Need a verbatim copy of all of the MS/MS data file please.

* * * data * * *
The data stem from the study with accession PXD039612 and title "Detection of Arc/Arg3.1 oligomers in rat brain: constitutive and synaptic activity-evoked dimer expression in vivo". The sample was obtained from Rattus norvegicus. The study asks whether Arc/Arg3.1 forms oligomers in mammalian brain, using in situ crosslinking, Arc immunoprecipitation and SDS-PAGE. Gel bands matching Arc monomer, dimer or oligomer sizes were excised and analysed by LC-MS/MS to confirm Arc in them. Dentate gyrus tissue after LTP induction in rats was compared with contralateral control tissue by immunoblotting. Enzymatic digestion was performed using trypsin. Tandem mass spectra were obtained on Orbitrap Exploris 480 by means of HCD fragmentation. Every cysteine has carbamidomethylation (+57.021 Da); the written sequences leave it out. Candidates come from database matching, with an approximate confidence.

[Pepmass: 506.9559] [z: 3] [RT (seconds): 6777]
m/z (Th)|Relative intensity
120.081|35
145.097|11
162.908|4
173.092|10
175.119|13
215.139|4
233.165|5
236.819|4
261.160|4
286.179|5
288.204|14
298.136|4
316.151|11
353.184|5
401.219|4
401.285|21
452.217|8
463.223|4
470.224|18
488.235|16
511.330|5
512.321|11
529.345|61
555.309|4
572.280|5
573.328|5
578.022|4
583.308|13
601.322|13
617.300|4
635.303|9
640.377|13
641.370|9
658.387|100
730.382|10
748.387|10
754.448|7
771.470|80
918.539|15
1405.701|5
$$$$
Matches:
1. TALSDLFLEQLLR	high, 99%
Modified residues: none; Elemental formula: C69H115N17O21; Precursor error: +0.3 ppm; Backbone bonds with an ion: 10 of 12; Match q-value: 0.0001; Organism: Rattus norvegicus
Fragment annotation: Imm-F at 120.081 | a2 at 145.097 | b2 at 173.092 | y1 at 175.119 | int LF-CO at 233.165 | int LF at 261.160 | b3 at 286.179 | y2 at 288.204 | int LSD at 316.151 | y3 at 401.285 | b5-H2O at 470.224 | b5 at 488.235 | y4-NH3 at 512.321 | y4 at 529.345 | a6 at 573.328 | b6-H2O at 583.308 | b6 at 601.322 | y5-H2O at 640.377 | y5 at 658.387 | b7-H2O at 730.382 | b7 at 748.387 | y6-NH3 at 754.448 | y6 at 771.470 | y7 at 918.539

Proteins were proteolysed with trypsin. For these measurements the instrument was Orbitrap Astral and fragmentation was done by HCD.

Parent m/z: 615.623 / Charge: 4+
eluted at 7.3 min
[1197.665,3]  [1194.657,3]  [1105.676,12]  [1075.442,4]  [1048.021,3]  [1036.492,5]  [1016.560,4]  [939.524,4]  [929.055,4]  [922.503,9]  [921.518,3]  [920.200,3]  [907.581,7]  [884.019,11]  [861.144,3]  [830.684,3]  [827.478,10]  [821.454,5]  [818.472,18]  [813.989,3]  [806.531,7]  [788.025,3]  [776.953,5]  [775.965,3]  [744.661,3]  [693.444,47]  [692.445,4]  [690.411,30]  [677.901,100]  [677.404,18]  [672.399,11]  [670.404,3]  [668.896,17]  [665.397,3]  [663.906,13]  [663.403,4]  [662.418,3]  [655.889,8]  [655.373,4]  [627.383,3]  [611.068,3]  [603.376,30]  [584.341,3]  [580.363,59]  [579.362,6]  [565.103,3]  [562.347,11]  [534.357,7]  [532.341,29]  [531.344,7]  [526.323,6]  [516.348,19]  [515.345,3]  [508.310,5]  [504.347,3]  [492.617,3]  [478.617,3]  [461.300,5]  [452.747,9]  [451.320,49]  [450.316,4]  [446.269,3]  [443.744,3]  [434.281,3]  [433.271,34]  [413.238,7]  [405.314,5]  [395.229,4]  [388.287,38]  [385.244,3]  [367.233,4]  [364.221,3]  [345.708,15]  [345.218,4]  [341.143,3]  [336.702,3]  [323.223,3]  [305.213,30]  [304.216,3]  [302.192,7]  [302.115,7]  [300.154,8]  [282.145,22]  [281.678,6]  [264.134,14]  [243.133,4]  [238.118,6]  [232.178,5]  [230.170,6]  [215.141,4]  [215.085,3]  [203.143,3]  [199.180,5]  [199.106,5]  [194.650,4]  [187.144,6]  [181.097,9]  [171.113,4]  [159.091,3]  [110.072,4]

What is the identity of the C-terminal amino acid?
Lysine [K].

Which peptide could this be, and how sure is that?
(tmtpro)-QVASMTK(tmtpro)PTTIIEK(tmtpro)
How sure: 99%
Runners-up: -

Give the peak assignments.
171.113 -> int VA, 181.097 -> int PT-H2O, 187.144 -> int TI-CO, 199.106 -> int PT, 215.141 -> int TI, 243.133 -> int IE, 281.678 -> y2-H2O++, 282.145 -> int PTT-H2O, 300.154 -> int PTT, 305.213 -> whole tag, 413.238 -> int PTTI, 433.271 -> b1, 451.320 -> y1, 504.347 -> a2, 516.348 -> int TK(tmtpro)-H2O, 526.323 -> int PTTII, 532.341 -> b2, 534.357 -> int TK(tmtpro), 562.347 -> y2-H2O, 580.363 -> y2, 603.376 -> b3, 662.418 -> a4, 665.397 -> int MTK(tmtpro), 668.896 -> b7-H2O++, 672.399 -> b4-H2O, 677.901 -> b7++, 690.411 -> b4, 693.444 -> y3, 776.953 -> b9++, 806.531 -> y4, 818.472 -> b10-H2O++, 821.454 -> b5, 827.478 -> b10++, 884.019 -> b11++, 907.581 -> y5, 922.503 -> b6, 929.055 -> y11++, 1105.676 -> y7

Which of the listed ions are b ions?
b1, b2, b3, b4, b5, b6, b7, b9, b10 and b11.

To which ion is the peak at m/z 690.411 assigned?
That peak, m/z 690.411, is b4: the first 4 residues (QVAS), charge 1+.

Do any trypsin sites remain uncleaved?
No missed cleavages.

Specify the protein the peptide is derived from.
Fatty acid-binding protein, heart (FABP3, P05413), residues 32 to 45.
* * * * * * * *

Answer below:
The data stem from the study with accession PXD039612 and title "Detection of Arc/Arg3.1 oligomers in rat brain: constitutive and synaptic activity-evoked dimer expression in vivo". The sample was obtained from Rattus norvegicus. The study asks whether Arc/Arg3.1 forms oligomers in mammalian brain, using in situ crosslinking, Arc immunoprecipitation and SDS-PAGE. Gel bands matching Arc monomer, dimer or oligomer sizes were excised and analysed by LC-MS/MS to confirm Arc in them. Dentate gyrus tissue after LTP induction in rats was compared with contralateral control tissue by immunoblotting. Enzymatic digestion was performed using trypsin. Tandem mass spectra were obtained on Orbitrap Exploris 480 by means of HCD fragmentation. Every cysteine has carbamidomethylation (+57.021 Da); the written sequences leave it out. Candidates come from database matching, with an approximate confidence.

[Pepmass: 506.9559] [z: 3] [RT (seconds): 6777]
m/z (Th)|Relative intensity
120.081|35
145.097|11
162.908|4
173.092|10
175.119|13
215.139|4
233.165|5
236.819|4
261.160|4
286.179|5
288.204|14
298.136|4
316.151|11
353.184|5
401.219|4
401.285|21
452.217|8
463.223|4
470.224|18
488.235|16
511.330|5
512.321|11
529.345|61
555.309|4
572.280|5
573.328|5
578.022|4
583.308|13
601.322|13
617.300|4
635.303|9
640.377|13
641.370|9
658.387|100
730.382|10
748.387|10
754.448|7
771.470|80
918.539|15
1405.701|5
$$$$
Matches:
1. TALSDLFLEQLLR	high, 99%
Modified residues: none; Elemental formula: C69H115N17O21; Precursor error: +0.3 ppm; Backbone bonds with an ion: 10 of 12; Match q-value: 0.0001; Organism: Rattus norvegicus
Fragment annotation: Imm-F at 120.081 | a2 at 145.097 | b2 at 173.092 | y1 at 175.119 | int LF-CO at 233.165 | int LF at 261.160 | b3 at 286.179 | y2 at 288.204 | int LSD at 316.151 | y3 at 401.285 | b5-H2O at 470.224 | b5 at 488.235 | y4-NH3 at 512.321 | y4 at 529.345 | a6 at 573.328 | b6-H2O at 583.308 | b6 at 601.322 | y5-H2O at 640.377 | y5 at 658.387 | b7-H2O at 730.382 | b7 at 748.387 | y6-NH3 at 754.448 | y6 at 771.470 | y7 at 918.539

Proteins were proteolysed with trypsin. For these measurements the instrument was Orbitrap Astral and fragmentation was done by HCD.

Parent m/z: 615.623 / Charge: 4+
eluted at 7.3 min
[1197.665,3]  [1194.657,3]  [1105.676,12]  [1075.442,4]  [1048.021,3]  [1036.492,5]  [1016.560,4]  [939.524,4]  [929.055,4]  [922.503,9]  [921.518,3]  [920.200,3]  [907.581,7]  [884.019,11]  [861.144,3]  [830.684,3]  [827.478,10]  [821.454,5]  [818.472,18]  [813.989,3]  [806.531,7]  [788.025,3]  [776.953,5]  [775.965,3]  [744.661,3]  [693.444,47]  [692.445,4]  [690.411,30]  [677.901,100]  [677.404,18]  [672.399,11]  [670.404,3]  [668.896,17]  [665.397,3]  [663.906,13]  [663.403,4]  [662.418,3]  [655.889,8]  [655.373,4]  [627.383,3]  [611.068,3]  [603.376,30]  [584.341,3]  [580.363,59]  [579.362,6]  [565.103,3]  [562.347,11]  [534.357,7]  [532.341,29]  [531.344,7]  [526.323,6]  [516.348,19]  [515.345,3]  [508.310,5]  [504.347,3]  [492.617,3]  [478.617,3]  [461.300,5]  [452.747,9]  [451.320,49]  [450.316,4]  [446.269,3]  [443.744,3]  [434.281,3]  [433.271,34]  [413.238,7]  [405.314,5]  [395.229,4]  [388.287,38]  [385.244,3]  [367.233,4]  [364.221,3]  [345.708,15]  [345.218,4]  [341.143,3]  [336.702,3]  [323.223,3]  [305.213,30]  [304.216,3]  [302.192,7]  [302.115,7]  [300.154,8]  [282.145,22]  [281.678,6]  [264.134,14]  [243.133,4]  [238.118,6]  [232.178,5]  [230.170,6]  [215.141,4]  [215.085,3]  [203.143,3]  [199.180,5]  [199.106,5]  [194.650,4]  [187.144,6]  [181.097,9]  [171.113,4]  [159.091,3]  [110.072,4]

What is the identity of the C-terminal amino acid?
Lysine [K].

Which peptide could this be, and how sure is that?
(tmtpro)-QVASMTK(tmtpro)PTTIIEK(tmtpro)
How sure: 99%
Runners-up: -

Give the peak assignments.
171.113 -> int VA, 181.097 -> int PT-H2O, 187.144 -> int TI-CO, 199.106 -> int PT, 215.141 -> int TI, 243.133 -> int IE, 281.678 -> y2-H2O++, 282.145 -> int PTT-H2O, 300.154 -> int PTT, 305.213 -> whole tag, 413.238 -> int PTTI, 433.271 -> b1, 451.320 -> y1, 504.347 -> a2, 516.348 -> int TK(tmtpro)-H2O, 526.323 -> int PTTII, 532.341 -> b2, 534.357 -> int TK(tmtpro), 562.347 -> y2-H2O, 580.363 -> y2, 603.376 -> b3, 662.418 -> a4, 665.397 -> int MTK(tmtpro), 668.896 -> b7-H2O++, 672.399 -> b4-H2O, 677.901 -> b7++, 690.411 -> b4, 693.444 -> y3, 776.953 -> b9++, 806.531 -> y4, 818.472 -> b10-H2O++, 821.454 -> b5, 827.478 -> b10++, 884.019 -> b11++, 907.581 -> y5, 922.503 -> b6, 929.055 -> y11++, 1105.676 -> y7

Which of the listed ions are b ions?
b1, b2, b3, b4, b5, b6, b7, b9, b10 and b11.

To which ion is the peak at m/z 690.411 assigned?
That peak, m/z 690.411, is b4: the first 4 residues (QVAS), charge 1+.

Do any trypsin sites remain uncleaved?
No missed cleavages.

Specify the protein the peptide is derived from.
Fatty acid-binding protein, heart (FABP3, P05413), residues 32 to 45.